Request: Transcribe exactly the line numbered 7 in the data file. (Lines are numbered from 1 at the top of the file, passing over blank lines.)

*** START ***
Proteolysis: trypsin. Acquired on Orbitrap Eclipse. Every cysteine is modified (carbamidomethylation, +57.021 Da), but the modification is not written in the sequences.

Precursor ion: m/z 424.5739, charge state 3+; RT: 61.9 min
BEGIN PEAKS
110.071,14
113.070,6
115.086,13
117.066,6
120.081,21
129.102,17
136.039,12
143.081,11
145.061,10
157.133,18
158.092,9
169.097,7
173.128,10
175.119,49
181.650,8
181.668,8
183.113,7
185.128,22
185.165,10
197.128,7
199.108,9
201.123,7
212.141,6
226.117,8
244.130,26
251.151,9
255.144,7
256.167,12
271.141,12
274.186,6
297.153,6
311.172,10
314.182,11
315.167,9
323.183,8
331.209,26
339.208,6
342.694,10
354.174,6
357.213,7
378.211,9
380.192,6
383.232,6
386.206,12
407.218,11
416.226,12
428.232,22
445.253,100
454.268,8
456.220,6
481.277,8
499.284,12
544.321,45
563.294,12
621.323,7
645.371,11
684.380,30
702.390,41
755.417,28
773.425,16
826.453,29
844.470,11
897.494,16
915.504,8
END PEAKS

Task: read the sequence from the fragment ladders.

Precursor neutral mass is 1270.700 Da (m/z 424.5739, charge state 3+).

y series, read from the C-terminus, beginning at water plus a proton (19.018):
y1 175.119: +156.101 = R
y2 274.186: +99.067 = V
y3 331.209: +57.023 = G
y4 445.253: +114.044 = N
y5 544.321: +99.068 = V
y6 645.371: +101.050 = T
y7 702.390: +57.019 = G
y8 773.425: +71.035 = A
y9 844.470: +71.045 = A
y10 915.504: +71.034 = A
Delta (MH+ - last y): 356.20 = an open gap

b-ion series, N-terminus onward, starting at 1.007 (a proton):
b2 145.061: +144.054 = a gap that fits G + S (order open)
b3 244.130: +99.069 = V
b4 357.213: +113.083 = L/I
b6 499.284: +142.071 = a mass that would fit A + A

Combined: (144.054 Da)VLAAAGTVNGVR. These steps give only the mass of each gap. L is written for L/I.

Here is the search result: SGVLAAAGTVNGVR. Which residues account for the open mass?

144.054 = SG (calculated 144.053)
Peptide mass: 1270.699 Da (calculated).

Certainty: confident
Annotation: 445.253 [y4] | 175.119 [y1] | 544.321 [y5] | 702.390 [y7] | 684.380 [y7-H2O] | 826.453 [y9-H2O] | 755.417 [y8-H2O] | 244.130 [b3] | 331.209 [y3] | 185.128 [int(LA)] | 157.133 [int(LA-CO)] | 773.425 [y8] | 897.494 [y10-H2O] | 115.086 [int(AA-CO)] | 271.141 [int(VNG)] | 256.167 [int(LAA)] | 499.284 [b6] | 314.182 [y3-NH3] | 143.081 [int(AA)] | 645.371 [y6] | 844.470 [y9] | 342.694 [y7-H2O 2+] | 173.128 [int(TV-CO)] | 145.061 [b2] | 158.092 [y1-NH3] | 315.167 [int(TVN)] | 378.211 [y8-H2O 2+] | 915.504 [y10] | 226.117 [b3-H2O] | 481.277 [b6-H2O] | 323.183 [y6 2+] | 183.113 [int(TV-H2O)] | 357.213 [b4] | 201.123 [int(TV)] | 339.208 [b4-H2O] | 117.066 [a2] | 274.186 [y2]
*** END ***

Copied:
117.066,6